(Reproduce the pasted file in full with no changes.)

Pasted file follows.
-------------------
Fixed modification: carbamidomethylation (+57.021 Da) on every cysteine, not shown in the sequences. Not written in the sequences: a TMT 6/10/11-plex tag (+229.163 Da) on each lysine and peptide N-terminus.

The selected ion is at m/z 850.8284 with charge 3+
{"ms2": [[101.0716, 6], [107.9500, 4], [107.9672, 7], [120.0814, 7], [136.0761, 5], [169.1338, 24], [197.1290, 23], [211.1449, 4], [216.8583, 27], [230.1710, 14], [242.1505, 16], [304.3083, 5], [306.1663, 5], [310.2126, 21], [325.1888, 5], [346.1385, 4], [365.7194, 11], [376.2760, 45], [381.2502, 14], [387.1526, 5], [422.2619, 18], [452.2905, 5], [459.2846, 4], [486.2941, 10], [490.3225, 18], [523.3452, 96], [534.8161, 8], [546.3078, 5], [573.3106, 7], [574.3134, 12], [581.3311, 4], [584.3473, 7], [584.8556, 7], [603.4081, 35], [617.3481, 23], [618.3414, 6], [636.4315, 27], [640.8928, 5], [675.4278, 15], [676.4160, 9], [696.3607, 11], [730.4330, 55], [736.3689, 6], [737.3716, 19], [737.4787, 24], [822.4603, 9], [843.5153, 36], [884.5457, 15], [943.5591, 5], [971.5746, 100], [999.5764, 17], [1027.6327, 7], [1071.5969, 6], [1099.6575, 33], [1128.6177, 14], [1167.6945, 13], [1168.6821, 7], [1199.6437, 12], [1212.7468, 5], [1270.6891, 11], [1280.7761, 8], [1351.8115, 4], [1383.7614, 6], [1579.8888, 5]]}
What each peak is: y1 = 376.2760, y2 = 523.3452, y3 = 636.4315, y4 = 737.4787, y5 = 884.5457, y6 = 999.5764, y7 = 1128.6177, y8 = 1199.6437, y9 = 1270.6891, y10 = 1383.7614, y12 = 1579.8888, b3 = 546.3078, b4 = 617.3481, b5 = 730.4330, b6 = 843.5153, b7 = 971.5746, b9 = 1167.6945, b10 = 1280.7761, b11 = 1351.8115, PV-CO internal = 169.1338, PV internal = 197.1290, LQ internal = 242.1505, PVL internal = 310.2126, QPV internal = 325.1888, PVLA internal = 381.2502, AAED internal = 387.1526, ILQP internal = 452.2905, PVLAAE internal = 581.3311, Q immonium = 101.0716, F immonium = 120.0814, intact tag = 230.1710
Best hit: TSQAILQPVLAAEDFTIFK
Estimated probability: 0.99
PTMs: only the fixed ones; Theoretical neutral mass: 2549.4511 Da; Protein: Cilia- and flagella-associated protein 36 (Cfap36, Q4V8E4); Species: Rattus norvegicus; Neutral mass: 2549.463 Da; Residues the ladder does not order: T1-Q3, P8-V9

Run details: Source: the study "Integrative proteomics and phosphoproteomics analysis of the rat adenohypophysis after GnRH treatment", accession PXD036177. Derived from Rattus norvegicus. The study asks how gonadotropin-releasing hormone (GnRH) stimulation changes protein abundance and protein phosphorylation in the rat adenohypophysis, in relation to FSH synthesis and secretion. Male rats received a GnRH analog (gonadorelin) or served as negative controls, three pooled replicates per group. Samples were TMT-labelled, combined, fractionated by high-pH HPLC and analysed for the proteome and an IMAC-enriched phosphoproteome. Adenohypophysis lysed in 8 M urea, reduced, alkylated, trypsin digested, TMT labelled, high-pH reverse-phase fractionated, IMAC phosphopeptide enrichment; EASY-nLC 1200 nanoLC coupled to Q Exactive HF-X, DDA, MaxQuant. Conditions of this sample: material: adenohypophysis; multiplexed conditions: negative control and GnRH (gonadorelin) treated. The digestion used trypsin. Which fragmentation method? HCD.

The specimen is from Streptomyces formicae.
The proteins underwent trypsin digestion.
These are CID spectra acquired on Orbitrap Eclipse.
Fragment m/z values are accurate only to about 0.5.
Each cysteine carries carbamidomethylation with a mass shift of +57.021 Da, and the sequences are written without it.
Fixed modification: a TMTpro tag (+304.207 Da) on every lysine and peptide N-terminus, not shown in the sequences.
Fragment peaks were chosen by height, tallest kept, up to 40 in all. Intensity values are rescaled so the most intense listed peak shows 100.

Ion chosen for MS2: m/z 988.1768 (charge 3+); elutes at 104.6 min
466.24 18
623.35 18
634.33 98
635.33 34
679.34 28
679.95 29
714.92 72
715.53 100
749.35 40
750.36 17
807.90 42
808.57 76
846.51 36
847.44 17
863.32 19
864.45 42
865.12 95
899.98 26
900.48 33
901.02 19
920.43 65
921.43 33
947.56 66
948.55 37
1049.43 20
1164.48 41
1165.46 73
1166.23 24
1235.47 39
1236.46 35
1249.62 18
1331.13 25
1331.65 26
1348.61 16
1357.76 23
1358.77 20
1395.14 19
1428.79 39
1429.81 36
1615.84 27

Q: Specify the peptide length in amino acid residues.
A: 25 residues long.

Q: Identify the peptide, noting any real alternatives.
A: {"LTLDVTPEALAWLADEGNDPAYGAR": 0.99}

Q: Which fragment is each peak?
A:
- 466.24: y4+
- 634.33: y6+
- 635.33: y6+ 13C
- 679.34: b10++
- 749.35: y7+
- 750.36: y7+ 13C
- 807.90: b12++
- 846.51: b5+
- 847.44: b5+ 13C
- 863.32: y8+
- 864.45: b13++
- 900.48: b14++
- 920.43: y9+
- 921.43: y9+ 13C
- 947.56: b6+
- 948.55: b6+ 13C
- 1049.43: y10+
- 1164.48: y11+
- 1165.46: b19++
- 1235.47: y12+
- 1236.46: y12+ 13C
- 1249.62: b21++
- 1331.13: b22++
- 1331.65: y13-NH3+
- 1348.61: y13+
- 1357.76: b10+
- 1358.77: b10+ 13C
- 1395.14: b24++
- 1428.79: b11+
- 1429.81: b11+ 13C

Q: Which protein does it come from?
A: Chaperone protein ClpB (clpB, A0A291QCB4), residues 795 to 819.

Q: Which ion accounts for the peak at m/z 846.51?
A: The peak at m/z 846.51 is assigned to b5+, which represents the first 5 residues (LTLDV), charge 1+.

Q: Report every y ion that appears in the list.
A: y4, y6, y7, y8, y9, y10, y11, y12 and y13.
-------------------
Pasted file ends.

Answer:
Fixed modification: carbamidomethylation (+57.021 Da) on every cysteine, not shown in the sequences. Not written in the sequences: a TMT 6/10/11-plex tag (+229.163 Da) on each lysine and peptide N-terminus.

The selected ion is at m/z 850.8284 with charge 3+
{"ms2": [[101.0716, 6], [107.9500, 4], [107.9672, 7], [120.0814, 7], [136.0761, 5], [169.1338, 24], [197.1290, 23], [211.1449, 4], [216.8583, 27], [230.1710, 14], [242.1505, 16], [304.3083, 5], [306.1663, 5], [310.2126, 21], [325.1888, 5], [346.1385, 4], [365.7194, 11], [376.2760, 45], [381.2502, 14], [387.1526, 5], [422.2619, 18], [452.2905, 5], [459.2846, 4], [486.2941, 10], [490.3225, 18], [523.3452, 96], [534.8161, 8], [546.3078, 5], [573.3106, 7], [574.3134, 12], [581.3311, 4], [584.3473, 7], [584.8556, 7], [603.4081, 35], [617.3481, 23], [618.3414, 6], [636.4315, 27], [640.8928, 5], [675.4278, 15], [676.4160, 9], [696.3607, 11], [730.4330, 55], [736.3689, 6], [737.3716, 19], [737.4787, 24], [822.4603, 9], [843.5153, 36], [884.5457, 15], [943.5591, 5], [971.5746, 100], [999.5764, 17], [1027.6327, 7], [1071.5969, 6], [1099.6575, 33], [1128.6177, 14], [1167.6945, 13], [1168.6821, 7], [1199.6437, 12], [1212.7468, 5], [1270.6891, 11], [1280.7761, 8], [1351.8115, 4], [1383.7614, 6], [1579.8888, 5]]}
What each peak is: y1 = 376.2760, y2 = 523.3452, y3 = 636.4315, y4 = 737.4787, y5 = 884.5457, y6 = 999.5764, y7 = 1128.6177, y8 = 1199.6437, y9 = 1270.6891, y10 = 1383.7614, y12 = 1579.8888, b3 = 546.3078, b4 = 617.3481, b5 = 730.4330, b6 = 843.5153, b7 = 971.5746, b9 = 1167.6945, b10 = 1280.7761, b11 = 1351.8115, PV-CO internal = 169.1338, PV internal = 197.1290, LQ internal = 242.1505, PVL internal = 310.2126, QPV internal = 325.1888, PVLA internal = 381.2502, AAED internal = 387.1526, ILQP internal = 452.2905, PVLAAE internal = 581.3311, Q immonium = 101.0716, F immonium = 120.0814, intact tag = 230.1710
Best hit: TSQAILQPVLAAEDFTIFK
Estimated probability: 0.99
PTMs: only the fixed ones; Theoretical neutral mass: 2549.4511 Da; Protein: Cilia- and flagella-associated protein 36 (Cfap36, Q4V8E4); Species: Rattus norvegicus; Neutral mass: 2549.463 Da; Residues the ladder does not order: T1-Q3, P8-V9

Run details: Source: the study "Integrative proteomics and phosphoproteomics analysis of the rat adenohypophysis after GnRH treatment", accession PXD036177. Derived from Rattus norvegicus. The study asks how gonadotropin-releasing hormone (GnRH) stimulation changes protein abundance and protein phosphorylation in the rat adenohypophysis, in relation to FSH synthesis and secretion. Male rats received a GnRH analog (gonadorelin) or served as negative controls, three pooled replicates per group. Samples were TMT-labelled, combined, fractionated by high-pH HPLC and analysed for the proteome and an IMAC-enriched phosphoproteome. Adenohypophysis lysed in 8 M urea, reduced, alkylated, trypsin digested, TMT labelled, high-pH reverse-phase fractionated, IMAC phosphopeptide enrichment; EASY-nLC 1200 nanoLC coupled to Q Exactive HF-X, DDA, MaxQuant. Conditions of this sample: material: adenohypophysis; multiplexed conditions: negative control and GnRH (gonadorelin) treated. The digestion used trypsin. Which fragmentation method? HCD.

The specimen is from Streptomyces formicae.
The proteins underwent trypsin digestion.
These are CID spectra acquired on Orbitrap Eclipse.
Fragment m/z values are accurate only to about 0.5.
Each cysteine carries carbamidomethylation with a mass shift of +57.021 Da, and the sequences are written without it.
Fixed modification: a TMTpro tag (+304.207 Da) on every lysine and peptide N-terminus, not shown in the sequences.
Fragment peaks were chosen by height, tallest kept, up to 40 in all. Intensity values are rescaled so the most intense listed peak shows 100.

Ion chosen for MS2: m/z 988.1768 (charge 3+); elutes at 104.6 min
466.24 18
623.35 18
634.33 98
635.33 34
679.34 28
679.95 29
714.92 72
715.53 100
749.35 40
750.36 17
807.90 42
808.57 76
846.51 36
847.44 17
863.32 19
864.45 42
865.12 95
899.98 26
900.48 33
901.02 19
920.43 65
921.43 33
947.56 66
948.55 37
1049.43 20
1164.48 41
1165.46 73
1166.23 24
1235.47 39
1236.46 35
1249.62 18
1331.13 25
1331.65 26
1348.61 16
1357.76 23
1358.77 20
1395.14 19
1428.79 39
1429.81 36
1615.84 27

Q: Specify the peptide length in amino acid residues.
A: 25 residues long.

Q: Identify the peptide, noting any real alternatives.
A: {"LTLDVTPEALAWLADEGNDPAYGAR": 0.99}

Q: Which fragment is each peak?
A:
- 466.24: y4+
- 634.33: y6+
- 635.33: y6+ 13C
- 679.34: b10++
- 749.35: y7+
- 750.36: y7+ 13C
- 807.90: b12++
- 846.51: b5+
- 847.44: b5+ 13C
- 863.32: y8+
- 864.45: b13++
- 900.48: b14++
- 920.43: y9+
- 921.43: y9+ 13C
- 947.56: b6+
- 948.55: b6+ 13C
- 1049.43: y10+
- 1164.48: y11+
- 1165.46: b19++
- 1235.47: y12+
- 1236.46: y12+ 13C
- 1249.62: b21++
- 1331.13: b22++
- 1331.65: y13-NH3+
- 1348.61: y13+
- 1357.76: b10+
- 1358.77: b10+ 13C
- 1395.14: b24++
- 1428.79: b11+
- 1429.81: b11+ 13C

Q: Which protein does it come from?
A: Chaperone protein ClpB (clpB, A0A291QCB4), residues 795 to 819.

Q: Which ion accounts for the peak at m/z 846.51?
A: The peak at m/z 846.51 is assigned to b5+, which represents the first 5 residues (LTLDV), charge 1+.

Q: Report every y ion that appears in the list.
A: y4, y6, y7, y8, y9, y10, y11, y12 and y13.